Snakes vary widely in their size, physical appearance and hunting habits. Despite the many differences that characterize different species, all snakes share a basic common physiology, including nostrils. These they use mostly for respiration, though nostrils have some smelling ability as well.
Snakes range in size from only a few inches to many feet long. All snakes are limbless predators that feed on live prey or eggs. Although people are often afraid of snakes owing to their venomous capabilities, most snakes do not use poison to hunt down their prey, but rather strangle it and swallow it whole. Because snakes ingest large meals infrequently, they often swallow things even bigger than themselves, and therefore need to unhinge their lower jaws to get it down.
Sense of Smell
Snakes have a highly developed sense of smell that they use for hunting. However, they don’t rely mainly their noses to smell as many other animals do. Rather, they gather particles from the air around them by flicking out their tongues, to which the particles then stick. When snakes withdraw their tongues back inside their mouths, they transfer them to their olfactory center, the Jacobson’s organ, for analysis. This is not to say that snakes don’t use their noses at all, however; it is likely that their nostrils do have primitive scent capability.
Snakes primarily use their nostrils to breathe. Because they generally open their mouths to smell, to eat and to make threat displays, they do not breathe through their mouths. Air that is inhaled through a snake’s nostrils then goes down his windpipe and into his lung. Because snakes are so long and narrow, they only have room for one well-developed lung rather than a double set like many vertebrates.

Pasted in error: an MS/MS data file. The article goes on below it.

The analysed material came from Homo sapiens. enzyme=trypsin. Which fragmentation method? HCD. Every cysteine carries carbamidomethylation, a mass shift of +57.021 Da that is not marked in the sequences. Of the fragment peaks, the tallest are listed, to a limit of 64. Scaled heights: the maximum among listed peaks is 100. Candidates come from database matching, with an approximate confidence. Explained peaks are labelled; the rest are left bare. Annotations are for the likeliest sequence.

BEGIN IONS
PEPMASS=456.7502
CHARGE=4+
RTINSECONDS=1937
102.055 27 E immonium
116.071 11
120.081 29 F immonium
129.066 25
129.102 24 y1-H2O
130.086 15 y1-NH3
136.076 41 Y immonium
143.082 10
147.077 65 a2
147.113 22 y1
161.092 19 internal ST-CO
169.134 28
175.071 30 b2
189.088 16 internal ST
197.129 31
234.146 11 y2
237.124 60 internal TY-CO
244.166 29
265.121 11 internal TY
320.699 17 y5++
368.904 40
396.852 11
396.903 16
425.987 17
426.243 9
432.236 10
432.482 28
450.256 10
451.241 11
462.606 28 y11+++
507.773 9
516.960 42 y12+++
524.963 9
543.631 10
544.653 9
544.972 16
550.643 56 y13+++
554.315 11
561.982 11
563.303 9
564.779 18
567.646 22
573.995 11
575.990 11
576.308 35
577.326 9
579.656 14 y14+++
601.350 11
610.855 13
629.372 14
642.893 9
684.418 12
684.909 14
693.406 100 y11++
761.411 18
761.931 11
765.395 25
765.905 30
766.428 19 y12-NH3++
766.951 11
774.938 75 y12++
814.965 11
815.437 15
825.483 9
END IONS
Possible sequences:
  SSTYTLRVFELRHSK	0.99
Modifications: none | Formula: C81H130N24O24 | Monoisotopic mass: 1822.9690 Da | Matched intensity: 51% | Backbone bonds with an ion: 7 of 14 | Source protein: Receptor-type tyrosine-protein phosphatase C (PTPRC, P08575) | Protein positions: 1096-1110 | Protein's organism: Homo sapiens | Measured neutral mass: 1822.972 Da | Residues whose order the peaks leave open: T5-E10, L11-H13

Because they exist primarily at ground level, snakes cannot see long distances and do not have excellent eyesight anyway. Only some of them can see in color. While a common misconception is that snakes lack ears, they actually have inner ears that can pick up vibrations, and also sense sound vibrations through a bone in their jaw. Snakes have a much stronger sense of touch, since they spend so much time in contact with the ground, and a strong sense of taste as well, related to their smelling abilities.
- Reptilis.net: Serpent Senses
- South Carolina Academy of Science: Do Snakes Use Olfactory Receptors in the Nose to Detect Odors?: A Prediction Based on the Percentage of Nonfunctional Olfactory Receptor Genes Amplified in Four Species of Snakes
- North Carolina State University Cooperative Extension: North Carolina Snakes
- University of Connecticut: Respiration and Circulation in Reptiles
- Live Science: Can Snakes Smell Anything?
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Sarah Moore has been a writer, editor and blogger since 2006. She holds a master's degree in journalism.